So... What's the Catch?
Surely at this point I could just stop and say "If the Bambu Labs X1C is in your price range, buy it without hesitation." But there's more to this story. The Bambu Labs X1C is like those "commercial grade" printers in more ways than just "it's turnkey" and "does a good job."
The mantra of the Voron/Prusa/Ender style printers is that everything is under your control. Most of these printers use standard parts - heck, some of them are just literal copies of another manufacturer's design! The firmware is usually open source, or at least open enough that someone could come along and make modified/upgraded firmware for them. Basically, this is more along the lines of an "open source/community support" model. If your Prusa breaks or you want to upgrade it, chances are that's going to be straightforward and easy to do.
The Bambu Labs X1C is different. It has probably at least a dozen consumable parts that are guaranteed to wear out over time. Bambu Labs will sell you replacements, for a price. They caution you not to use 3rd party stuff with it - even the glue stick to help PLA parts release easier you should only source from them. The firmware/software stack is almost all closed source, and parts depend on a cloud service you have no control over.
I also found that, while I could use 3rd party filament, the unit (and the AMS in particular) seems tuned for Bambu Labs filament. They have RFID tags in the spools, the AMS is picky about spool sizes, the slicer has better tuned defaults for Bambu filament, etc. With time, I'm sure I can adapt and tweak it to work as well with other filaments, but it's certainly not optimized out of the box for that use case.
There is a good chunk of the 3d printing enthusiast community who would turn their noses up at this sort of quasi-"vendor lock in" I'm describing. But see, this is the model for a lot of "commercial grade" hardware. If your business depends on consistent performance out of a tool, you buy the tool plus the consumables from the company. On the other hand, this is the model that brought us so much pain in the "2d printer" space - printers that lock you out if you don't use official, first party, non-renewed consumable cartridges.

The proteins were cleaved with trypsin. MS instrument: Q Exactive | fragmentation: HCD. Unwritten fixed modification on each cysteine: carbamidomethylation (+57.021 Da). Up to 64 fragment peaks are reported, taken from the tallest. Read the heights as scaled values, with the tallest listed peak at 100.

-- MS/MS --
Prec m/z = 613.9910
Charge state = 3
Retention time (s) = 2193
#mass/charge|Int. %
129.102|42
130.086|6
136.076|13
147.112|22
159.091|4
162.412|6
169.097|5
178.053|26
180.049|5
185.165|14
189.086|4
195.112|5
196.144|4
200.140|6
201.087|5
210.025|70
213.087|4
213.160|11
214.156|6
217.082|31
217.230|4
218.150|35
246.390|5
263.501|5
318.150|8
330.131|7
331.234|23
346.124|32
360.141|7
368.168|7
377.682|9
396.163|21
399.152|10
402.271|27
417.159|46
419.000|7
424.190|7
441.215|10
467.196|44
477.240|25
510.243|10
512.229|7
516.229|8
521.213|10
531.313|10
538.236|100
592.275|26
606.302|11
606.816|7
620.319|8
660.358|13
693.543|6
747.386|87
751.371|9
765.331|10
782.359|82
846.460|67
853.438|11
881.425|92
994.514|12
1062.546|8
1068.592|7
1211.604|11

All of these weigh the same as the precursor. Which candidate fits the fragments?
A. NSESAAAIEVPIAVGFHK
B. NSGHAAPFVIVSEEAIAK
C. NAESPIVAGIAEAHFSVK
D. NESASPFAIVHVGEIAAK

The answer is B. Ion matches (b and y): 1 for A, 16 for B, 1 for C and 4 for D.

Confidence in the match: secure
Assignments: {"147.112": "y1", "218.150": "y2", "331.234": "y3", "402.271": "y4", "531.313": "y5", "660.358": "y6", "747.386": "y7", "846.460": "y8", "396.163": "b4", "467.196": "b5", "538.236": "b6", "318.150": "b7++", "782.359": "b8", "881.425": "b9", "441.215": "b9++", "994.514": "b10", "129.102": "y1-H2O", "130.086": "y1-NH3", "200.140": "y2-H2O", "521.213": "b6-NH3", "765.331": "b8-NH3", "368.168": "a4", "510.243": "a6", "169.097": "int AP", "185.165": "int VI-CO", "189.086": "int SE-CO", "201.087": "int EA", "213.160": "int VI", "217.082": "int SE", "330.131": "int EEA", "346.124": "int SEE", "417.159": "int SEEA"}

That's not to say that the community isn't trying to find replacements for things that can only be sourced from Bambu Labs, or that using something 3rd party is just outright forbidden. It's just not nearly as easy to do for things like the cloud service, the firmware, etc.
Finally: Should you buy an X1C?
The question you really have to ask yourself about the Bambu Labs X1C is not "does it work?" The X1C is not snake oil. It works fantastically. The question you ask yourself is also not "will it be obsoleted by a new model as soon as I buy it?" - this is a 3d printer with a rich feature set that is going to serve you for many years (fingers crossed).
The question you have to ask is - "am I interested in going from the community supported model to a Bambu Labs supported model?" There are pros and cons here. On the plus side, you get something that "Just Works" - but on the minus side, you trade a certain amount of freedom to get there.
If you are into this hobby because you like to tinker with printers, this is probably not the printer for you. But if you just want stuff to print, and are willing to pay a (currently) reasonable amount to get stuff done, then the Bambu Labs X1C might be worth it for you.
For me personally, I'm willing to take those tradeoffs. For the cost of a reasonably high spec laptop, I can just hit "Print" and get stuff made. But I understand if not everyone feels the same way I do.